House Dems to Continue Impeachment Probe Regardless of Senate Vote

Ask the court to allow for the ‘disclosure of grand-jury materials to the House’…

Incoming House Judiciary Chairman: Trump Might Have Committed 'Impeachable Offenses'

House Judiciary Committee Chairman Jerry Nadler/IMAGE: CNN via Youtube

(Claire Russel, Liberty Headlines) Democrats on the House Judiciary Committee have set themselves up to continue the impeachment investigation into President Donald Trump regardless of the outcome of the Senate trial.

The Committee filed a complaint with the D.C. Circuit Court of Appeals this week and urged the court to reject the Justice Department’s “efforts to insulate the president from Congress’s impeachment power.”

The complaint asks the court to allow for the “disclosure of grand-jury materials to the House” so that the Democratic committees can continue their investigations into President Trump’s alleged obstruction of justice during former special counsel Robert Mueller’s investigation.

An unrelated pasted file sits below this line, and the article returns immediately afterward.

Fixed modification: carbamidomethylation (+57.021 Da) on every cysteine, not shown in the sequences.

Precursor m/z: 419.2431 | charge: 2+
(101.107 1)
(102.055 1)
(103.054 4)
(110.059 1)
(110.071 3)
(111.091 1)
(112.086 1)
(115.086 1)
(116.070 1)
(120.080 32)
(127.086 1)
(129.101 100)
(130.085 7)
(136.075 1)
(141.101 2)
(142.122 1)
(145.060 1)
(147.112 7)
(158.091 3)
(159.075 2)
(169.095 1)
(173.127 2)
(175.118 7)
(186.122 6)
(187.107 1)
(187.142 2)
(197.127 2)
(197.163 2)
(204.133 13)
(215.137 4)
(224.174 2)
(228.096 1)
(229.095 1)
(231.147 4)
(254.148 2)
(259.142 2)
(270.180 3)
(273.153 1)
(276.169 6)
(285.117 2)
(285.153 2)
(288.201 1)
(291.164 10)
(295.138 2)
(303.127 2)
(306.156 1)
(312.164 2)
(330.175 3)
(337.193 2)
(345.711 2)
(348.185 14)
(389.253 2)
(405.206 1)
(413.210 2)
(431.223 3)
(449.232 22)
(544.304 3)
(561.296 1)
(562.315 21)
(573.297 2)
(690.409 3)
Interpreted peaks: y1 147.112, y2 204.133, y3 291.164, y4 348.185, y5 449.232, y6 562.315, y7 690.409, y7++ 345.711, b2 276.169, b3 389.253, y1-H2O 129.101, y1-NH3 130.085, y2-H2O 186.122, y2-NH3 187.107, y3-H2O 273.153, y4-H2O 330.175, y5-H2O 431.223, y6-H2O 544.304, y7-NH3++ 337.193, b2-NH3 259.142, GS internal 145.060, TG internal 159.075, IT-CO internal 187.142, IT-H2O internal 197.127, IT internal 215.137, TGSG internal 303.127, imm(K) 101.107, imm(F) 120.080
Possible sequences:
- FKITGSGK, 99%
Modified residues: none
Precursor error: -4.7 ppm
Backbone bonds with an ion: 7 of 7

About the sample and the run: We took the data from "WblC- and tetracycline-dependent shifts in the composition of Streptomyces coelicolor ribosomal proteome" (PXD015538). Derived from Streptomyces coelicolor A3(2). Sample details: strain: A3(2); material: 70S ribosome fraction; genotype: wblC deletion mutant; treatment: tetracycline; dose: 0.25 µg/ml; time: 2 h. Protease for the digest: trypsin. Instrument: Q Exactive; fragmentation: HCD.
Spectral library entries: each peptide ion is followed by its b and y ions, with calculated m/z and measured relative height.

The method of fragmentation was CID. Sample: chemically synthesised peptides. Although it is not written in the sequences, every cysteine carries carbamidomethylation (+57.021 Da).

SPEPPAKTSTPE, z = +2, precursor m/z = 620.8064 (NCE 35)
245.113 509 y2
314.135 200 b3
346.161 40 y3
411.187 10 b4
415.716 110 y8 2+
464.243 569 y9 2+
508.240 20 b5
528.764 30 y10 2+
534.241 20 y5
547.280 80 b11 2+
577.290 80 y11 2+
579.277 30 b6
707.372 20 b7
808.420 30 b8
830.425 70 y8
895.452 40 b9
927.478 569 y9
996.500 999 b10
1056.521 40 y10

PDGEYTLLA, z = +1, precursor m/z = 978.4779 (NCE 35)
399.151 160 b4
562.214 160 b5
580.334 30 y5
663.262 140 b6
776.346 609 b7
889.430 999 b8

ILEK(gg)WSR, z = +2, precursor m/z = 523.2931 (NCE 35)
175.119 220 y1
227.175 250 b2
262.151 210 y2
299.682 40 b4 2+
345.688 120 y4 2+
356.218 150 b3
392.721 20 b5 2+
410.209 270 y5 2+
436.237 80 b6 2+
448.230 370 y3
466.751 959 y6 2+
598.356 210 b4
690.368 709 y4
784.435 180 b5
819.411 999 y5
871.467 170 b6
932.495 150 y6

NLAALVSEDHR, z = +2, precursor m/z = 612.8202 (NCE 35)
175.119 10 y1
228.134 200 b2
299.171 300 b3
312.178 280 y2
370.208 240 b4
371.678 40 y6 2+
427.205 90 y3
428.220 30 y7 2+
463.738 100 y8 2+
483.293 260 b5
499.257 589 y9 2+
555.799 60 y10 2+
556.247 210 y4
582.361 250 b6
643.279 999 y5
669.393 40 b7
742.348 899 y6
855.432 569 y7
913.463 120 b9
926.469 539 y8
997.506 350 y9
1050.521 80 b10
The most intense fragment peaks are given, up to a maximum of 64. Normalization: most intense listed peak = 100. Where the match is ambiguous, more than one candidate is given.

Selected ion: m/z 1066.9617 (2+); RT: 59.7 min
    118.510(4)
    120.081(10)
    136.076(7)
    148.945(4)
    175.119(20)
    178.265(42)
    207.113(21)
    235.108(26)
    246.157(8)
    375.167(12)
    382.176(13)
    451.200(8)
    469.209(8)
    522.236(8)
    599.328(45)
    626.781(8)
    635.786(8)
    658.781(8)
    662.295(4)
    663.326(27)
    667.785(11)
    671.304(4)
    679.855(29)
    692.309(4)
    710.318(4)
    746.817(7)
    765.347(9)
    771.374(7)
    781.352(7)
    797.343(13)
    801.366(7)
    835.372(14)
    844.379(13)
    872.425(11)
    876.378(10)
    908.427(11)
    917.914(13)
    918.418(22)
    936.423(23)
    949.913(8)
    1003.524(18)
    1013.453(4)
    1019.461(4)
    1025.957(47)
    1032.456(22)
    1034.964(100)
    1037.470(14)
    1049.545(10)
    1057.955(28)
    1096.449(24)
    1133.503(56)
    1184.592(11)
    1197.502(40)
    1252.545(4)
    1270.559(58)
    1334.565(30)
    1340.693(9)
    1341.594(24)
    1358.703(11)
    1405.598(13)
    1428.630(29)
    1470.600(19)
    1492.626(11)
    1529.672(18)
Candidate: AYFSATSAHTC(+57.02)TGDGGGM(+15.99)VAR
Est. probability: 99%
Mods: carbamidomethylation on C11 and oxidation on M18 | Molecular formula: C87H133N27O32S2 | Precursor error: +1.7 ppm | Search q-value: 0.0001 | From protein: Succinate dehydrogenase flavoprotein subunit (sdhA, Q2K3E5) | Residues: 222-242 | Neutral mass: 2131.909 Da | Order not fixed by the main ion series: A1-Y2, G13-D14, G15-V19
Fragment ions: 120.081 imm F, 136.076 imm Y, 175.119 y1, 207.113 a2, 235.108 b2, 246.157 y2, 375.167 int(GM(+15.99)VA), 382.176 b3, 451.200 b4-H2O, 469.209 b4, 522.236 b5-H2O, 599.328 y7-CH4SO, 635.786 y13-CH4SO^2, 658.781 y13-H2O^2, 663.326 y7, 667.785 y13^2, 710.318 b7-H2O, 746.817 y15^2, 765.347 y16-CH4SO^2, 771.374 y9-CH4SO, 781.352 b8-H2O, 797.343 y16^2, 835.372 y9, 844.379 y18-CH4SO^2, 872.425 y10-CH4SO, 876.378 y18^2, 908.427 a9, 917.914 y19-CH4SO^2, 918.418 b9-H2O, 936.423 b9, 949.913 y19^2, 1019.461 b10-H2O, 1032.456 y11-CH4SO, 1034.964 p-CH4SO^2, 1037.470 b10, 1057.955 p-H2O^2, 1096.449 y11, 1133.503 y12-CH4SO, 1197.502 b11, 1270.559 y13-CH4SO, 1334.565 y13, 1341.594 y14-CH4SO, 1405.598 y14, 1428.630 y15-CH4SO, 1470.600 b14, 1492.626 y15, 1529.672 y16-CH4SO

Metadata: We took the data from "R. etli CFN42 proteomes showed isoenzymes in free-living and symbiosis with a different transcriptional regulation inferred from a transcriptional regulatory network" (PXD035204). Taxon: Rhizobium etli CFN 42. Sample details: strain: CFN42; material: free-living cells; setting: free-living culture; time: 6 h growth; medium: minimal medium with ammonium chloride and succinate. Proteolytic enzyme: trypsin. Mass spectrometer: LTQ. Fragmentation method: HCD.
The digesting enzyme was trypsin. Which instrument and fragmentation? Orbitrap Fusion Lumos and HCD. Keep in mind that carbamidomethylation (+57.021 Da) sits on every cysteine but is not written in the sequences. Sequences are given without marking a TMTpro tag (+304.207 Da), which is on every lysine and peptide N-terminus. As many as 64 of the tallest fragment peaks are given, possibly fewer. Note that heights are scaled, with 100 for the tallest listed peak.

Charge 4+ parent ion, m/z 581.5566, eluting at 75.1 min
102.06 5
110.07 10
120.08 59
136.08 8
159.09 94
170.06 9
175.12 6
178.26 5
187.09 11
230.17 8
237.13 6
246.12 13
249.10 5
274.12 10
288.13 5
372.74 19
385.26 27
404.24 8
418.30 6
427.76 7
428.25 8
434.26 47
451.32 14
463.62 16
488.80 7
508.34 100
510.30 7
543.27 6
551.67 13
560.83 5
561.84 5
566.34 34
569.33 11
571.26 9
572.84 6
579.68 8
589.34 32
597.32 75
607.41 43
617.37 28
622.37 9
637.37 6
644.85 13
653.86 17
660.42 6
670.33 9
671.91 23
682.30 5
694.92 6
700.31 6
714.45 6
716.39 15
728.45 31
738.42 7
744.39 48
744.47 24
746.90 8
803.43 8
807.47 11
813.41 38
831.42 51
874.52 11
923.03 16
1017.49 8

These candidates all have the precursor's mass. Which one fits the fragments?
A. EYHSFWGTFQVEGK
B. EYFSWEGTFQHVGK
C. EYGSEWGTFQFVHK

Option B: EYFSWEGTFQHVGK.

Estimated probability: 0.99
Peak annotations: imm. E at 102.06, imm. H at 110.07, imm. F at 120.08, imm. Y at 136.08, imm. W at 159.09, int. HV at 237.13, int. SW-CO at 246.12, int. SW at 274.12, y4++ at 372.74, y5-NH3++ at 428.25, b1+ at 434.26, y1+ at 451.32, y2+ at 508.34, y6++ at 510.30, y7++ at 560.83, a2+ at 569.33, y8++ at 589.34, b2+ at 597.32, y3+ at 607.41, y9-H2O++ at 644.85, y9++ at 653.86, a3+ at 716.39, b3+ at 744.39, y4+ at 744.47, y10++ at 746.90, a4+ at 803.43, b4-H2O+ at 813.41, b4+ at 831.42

“The committee has continued and will continue [its impeachment] investigations consistent with its own prior statements respecting their importance and purposes,” House General Counsel Douglas Letter wrote.


Democrats filed two articles of impeachment against Trump this month, accusing him of obstructing justice and abusing his power.

House Democrats have long claimed that Trump obstructed justice during Mueller’s investigation, and they believe that confidential grand jury material from the investigation could prove this allegation.

The fact that they asked the court to disclose this material suggests the House will continue its impeachment probe even after the Senate trial concludes, according to Politico.

The district court previously ruled that Mueller must hand over these materials to Congress, but the Justice Department appealed the decision.

Judge Beryl Howell, chief of the U.S. District Court in Washington, ruled that because the House is legally engaged in a judicial process, Mueller is constitutionally required to hand over confidential documents.

“In carrying out the weighty constitutional duty of determining whether impeachment of the president is warranted, Congress need not redo the nearly two years of effort spent on the special counsel’s investigation, nor risk being misled by witnesses who may have provided information to the grand jury and the special counsel that varies from what they tell” the House, Howell wrote.